YIN AMID YANG: BUSON’S MISTY GRASSES

Here is a spring hokku by Buson. Whenever I read it, it reminds me of 19th-century American paintings of the rural countryside as it was in those quieter, greener days:

The grasses are misty,
The water silent;
Evening …

It gives a very good impression of the stillness of evening.

Though this is a spring hokku, it uses the hokku technique of “harmony of contrast,” because while spring is a time of increasing Yang energy (active, growing, warm), evening by contrast is an increasing Yin time of day (passive, receding, cool). Such a hokku expresses that even in the time of year when Yang is growing, Yin is nonetheless present, giving us a subtle feeling of aging, of transience amid the freshness, warmth, and new growth of spring. The mist, the water, and the silence are all Yin, as is the fading of the light of day. That predominance of Yin elements amid the growing Yang of spring is what makes this hokku effective in its very quiet way.

I always like to remind everyone that no knowledge of Japanese is needed to write hokku in English. I only add the Japanese version here because I have one particular faithful reader who always writes me a note if I do not include it.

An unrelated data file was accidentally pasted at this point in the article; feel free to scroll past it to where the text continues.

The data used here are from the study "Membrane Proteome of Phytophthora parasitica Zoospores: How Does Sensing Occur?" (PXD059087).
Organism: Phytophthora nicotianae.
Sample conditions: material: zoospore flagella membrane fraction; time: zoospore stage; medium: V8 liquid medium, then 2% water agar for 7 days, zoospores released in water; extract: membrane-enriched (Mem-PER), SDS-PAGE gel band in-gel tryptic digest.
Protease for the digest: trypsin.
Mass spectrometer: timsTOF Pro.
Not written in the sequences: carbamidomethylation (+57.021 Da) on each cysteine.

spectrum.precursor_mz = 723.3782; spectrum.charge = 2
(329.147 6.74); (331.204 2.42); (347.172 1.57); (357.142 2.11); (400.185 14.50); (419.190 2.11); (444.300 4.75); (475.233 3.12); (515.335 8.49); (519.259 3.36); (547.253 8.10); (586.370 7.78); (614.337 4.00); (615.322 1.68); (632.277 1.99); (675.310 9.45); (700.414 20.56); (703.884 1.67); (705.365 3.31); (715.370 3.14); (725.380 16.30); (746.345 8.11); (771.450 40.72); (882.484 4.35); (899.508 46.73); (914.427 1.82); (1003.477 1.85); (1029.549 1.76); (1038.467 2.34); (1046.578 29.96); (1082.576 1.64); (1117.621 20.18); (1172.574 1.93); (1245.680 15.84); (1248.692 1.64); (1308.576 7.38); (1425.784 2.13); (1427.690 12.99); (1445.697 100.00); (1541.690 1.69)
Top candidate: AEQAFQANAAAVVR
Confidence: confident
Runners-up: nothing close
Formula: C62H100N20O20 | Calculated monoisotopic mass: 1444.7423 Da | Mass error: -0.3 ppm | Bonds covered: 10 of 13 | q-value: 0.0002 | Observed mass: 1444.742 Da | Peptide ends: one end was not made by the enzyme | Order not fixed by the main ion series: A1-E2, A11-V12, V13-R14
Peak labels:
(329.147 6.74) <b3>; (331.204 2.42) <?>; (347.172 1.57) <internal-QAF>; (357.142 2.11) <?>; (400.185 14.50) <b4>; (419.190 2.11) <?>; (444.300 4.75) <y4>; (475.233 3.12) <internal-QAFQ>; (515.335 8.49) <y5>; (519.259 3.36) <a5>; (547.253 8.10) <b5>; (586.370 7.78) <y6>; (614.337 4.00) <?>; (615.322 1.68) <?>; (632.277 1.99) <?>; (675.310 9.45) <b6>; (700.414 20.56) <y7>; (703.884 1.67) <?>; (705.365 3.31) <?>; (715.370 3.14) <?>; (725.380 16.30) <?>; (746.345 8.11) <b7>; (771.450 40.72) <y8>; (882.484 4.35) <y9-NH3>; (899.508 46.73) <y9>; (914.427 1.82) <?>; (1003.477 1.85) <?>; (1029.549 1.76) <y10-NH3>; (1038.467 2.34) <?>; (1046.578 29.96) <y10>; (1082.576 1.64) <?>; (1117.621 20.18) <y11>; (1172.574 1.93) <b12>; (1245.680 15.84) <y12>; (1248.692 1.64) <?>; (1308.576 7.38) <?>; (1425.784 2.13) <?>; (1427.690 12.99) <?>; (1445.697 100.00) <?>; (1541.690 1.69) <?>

The word translated here as “grasses” is kusa, which is somewhat more inclusive and general than the Engish, comprising not only grass but also other short plants below the level of shrubs. Higure is the time of sunset, of twilight.

Here is the transliterated Japanese with a literal translation:

Kusa kasumi mizu ni koe naki higure kana
Grasses mist water at voice is-not evening kana

David

THE WINDBELL IS SILENT

You will recall that very old hokku often used two things joined by a third.  Yayu wrote an interesting hokku that uses two things also, but provides the third that unites them in an interesting way:

The windbell is silent;
The heat
Of the clock.

It is a very hot summer day without a breath of wind.  The windbell hangs unmoving and silent.  The only sound in the heavy heat is the steady, regular, dry, metallic tick-tock-tick-tock-tick-tock of the clock (obviously pre-digital days).  We feel the persistence of the summer heat in the ceaseless ticking that marks off the seconds and minutes and hours of the hot, oppressive day with the same weariness we feel in William Blake’s lines,

Ah Sunflower, weary of time,
Who countest the steps of the sun….

In Yayu’s hokku, the third element that joins and harmonizes the silence of the windbell and the steady ticking of the clock is of course the heat!

David

THE CLEAR WATER

The stonemason
Cools his chisel in it —
The clear water.

Buson

While working stone, the metal chisel of the stonemason becomes too hot to hold — from the heat of the day and from the friction of repeated blows — so he holds it in the clear, cool water to take away the heat.

This is a hokku of harmony of opposites — the heat of the summer day (this is a summer hokku) and the heat of the chisel from working the stone are placed against the coolness of the water — Yang (heat) against Yin (coolness and water) — and in this case, Yin overcomes Yang, which makes for a very refreshing verse.

David